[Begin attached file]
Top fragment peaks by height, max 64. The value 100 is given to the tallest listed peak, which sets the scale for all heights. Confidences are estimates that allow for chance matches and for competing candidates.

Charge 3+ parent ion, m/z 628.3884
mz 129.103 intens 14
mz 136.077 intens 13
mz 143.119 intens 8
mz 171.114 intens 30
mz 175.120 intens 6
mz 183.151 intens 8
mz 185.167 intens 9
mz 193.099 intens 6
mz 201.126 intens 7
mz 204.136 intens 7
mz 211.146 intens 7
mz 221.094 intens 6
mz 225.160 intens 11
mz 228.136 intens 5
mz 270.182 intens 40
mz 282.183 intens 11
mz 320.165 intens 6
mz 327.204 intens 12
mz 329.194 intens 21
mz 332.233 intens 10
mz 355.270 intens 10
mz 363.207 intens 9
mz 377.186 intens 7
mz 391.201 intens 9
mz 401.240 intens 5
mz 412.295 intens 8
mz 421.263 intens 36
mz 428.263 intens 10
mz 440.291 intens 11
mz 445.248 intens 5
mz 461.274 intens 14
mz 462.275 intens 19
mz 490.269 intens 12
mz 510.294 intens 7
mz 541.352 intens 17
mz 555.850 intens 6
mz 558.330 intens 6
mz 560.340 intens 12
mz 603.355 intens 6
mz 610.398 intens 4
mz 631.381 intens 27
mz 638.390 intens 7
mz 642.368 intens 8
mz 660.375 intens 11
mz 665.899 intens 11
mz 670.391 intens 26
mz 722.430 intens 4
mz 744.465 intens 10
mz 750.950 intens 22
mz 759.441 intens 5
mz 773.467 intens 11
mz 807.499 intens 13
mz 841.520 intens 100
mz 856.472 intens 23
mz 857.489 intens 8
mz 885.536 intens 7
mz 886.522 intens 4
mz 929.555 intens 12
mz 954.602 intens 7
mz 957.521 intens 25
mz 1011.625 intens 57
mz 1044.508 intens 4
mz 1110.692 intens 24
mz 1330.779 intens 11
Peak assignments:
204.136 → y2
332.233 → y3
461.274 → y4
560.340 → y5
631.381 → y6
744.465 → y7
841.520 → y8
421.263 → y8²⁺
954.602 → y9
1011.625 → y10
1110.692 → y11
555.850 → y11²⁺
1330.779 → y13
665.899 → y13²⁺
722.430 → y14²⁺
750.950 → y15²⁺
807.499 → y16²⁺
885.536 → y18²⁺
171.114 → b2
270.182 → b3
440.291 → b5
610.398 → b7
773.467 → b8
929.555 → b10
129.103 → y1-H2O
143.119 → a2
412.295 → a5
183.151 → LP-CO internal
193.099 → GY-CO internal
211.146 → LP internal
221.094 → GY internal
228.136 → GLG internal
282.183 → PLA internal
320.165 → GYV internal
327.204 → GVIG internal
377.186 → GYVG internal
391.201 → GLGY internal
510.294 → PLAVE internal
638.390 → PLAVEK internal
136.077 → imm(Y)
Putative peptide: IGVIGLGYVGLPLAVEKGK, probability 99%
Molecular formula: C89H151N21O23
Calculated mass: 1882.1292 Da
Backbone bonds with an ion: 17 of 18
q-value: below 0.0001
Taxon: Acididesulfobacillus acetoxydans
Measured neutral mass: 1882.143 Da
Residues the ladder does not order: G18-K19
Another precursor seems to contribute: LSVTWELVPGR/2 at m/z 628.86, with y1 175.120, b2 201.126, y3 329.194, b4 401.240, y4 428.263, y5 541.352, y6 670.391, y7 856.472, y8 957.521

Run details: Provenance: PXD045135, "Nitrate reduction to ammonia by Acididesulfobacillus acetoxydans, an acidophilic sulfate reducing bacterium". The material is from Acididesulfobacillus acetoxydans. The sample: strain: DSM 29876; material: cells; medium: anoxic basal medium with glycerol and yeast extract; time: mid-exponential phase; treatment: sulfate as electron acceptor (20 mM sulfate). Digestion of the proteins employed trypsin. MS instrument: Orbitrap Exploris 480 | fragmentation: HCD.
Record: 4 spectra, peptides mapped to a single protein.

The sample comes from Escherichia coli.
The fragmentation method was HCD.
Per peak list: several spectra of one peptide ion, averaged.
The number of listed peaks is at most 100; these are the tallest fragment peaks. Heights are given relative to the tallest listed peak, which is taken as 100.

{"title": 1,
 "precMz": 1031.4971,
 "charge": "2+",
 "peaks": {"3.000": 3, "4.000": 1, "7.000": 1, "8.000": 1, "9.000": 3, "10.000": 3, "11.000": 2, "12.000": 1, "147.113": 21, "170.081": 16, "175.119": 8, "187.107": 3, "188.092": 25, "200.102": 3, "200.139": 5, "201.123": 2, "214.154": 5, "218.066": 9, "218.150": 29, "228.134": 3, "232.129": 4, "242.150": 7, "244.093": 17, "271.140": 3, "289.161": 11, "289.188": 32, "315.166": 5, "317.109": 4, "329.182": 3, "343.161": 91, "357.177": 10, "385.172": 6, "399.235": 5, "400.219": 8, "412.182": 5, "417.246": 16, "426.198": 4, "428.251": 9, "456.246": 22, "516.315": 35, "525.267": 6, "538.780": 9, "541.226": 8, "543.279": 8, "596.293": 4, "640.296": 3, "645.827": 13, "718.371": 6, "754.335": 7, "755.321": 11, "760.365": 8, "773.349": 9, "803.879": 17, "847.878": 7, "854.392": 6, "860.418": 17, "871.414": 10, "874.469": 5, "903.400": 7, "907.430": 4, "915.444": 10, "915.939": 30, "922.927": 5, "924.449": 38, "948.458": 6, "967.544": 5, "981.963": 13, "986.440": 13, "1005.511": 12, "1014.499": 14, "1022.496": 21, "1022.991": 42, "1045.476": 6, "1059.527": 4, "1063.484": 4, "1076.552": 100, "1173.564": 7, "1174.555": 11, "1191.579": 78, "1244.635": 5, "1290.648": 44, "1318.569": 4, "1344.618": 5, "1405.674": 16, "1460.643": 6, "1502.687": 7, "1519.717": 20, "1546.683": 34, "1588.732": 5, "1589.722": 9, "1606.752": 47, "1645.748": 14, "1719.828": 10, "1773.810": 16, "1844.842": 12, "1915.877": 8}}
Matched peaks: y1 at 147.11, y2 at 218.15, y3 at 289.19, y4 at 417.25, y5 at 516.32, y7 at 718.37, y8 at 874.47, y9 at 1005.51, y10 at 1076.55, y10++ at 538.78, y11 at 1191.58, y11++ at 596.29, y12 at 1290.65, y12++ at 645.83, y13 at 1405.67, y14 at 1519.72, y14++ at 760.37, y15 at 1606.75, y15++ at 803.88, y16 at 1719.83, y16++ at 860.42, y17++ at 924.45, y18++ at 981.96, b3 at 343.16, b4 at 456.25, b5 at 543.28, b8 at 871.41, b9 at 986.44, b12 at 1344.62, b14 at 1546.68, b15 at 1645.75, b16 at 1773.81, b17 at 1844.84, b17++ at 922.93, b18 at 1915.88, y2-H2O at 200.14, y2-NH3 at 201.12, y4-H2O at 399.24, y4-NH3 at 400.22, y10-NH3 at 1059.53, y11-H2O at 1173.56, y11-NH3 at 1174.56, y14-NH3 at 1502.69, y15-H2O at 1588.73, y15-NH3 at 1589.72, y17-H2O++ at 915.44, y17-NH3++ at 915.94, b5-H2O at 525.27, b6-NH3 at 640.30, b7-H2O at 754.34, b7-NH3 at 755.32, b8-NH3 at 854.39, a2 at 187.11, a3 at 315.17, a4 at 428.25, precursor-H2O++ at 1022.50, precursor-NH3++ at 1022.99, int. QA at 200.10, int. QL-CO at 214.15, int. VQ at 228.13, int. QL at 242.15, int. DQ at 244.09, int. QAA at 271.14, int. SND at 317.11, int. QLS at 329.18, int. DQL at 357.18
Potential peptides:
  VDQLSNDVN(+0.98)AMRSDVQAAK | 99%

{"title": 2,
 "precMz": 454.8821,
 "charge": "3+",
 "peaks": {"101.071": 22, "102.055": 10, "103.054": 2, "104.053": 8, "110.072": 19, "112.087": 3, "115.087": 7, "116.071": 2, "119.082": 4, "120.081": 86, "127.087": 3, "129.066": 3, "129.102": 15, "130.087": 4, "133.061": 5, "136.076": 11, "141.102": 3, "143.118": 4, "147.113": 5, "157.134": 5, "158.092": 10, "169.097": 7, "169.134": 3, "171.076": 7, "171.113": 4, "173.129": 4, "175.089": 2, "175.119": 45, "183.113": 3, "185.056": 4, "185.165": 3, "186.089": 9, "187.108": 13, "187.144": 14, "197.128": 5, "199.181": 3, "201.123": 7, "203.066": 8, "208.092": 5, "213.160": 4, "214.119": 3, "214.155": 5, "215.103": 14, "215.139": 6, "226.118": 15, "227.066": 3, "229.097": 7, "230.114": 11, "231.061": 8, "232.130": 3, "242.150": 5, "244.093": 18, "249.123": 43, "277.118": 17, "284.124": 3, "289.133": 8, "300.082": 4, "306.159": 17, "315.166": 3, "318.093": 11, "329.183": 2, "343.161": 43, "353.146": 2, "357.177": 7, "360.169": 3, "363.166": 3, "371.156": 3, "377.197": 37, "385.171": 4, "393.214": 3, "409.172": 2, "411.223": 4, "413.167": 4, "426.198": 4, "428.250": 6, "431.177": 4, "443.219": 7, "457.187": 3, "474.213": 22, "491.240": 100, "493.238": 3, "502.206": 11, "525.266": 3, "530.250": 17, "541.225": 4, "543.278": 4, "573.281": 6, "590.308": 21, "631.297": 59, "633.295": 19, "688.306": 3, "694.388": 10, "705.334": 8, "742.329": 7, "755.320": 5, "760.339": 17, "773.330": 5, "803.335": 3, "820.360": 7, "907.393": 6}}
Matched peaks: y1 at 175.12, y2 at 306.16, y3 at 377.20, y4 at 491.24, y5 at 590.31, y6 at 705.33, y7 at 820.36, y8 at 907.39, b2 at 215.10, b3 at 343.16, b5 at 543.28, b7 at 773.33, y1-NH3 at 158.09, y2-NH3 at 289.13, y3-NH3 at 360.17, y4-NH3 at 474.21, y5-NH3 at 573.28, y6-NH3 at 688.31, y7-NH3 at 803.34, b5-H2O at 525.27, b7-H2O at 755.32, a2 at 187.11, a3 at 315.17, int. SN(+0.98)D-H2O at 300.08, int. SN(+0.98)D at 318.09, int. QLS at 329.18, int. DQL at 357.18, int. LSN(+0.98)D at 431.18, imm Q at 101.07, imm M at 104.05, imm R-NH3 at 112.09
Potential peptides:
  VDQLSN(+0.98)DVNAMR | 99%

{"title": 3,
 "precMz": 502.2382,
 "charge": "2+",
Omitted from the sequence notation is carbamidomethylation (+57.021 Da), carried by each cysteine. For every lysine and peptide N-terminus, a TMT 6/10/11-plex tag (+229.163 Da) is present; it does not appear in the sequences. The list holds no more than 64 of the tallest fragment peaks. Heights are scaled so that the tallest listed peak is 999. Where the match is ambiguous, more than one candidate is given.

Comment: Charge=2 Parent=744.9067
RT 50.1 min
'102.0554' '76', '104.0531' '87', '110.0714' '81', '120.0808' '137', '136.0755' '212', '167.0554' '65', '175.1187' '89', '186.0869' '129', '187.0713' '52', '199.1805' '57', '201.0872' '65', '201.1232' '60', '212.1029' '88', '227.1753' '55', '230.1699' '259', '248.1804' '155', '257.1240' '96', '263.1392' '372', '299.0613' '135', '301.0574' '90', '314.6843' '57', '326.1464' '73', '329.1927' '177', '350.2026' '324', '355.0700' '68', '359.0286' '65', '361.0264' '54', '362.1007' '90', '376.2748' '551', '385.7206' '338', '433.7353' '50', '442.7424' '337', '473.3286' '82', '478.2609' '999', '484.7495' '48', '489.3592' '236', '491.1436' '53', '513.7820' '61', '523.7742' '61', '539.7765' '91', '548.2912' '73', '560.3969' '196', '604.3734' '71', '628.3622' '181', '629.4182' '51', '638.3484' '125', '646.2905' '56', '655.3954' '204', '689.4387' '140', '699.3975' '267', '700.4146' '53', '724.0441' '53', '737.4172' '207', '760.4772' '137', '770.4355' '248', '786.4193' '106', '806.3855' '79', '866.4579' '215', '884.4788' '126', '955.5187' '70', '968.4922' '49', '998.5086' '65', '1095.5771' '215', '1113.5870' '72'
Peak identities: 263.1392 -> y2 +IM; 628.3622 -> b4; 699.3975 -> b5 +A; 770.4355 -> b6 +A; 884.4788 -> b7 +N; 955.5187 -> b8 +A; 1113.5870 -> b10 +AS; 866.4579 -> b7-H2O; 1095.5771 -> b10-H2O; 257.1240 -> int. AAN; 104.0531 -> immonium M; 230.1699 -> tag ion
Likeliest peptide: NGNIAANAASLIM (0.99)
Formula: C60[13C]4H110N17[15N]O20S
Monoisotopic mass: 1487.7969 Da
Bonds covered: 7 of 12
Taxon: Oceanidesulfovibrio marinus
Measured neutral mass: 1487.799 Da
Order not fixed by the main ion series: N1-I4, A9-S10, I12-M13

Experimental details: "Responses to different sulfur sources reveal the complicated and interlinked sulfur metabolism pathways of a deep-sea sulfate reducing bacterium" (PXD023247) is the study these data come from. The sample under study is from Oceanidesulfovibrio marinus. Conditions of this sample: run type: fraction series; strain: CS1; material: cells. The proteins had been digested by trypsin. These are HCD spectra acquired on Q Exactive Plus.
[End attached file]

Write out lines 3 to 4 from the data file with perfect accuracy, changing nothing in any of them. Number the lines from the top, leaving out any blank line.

mz 129.103 intens 14
mz 136.077 intens 13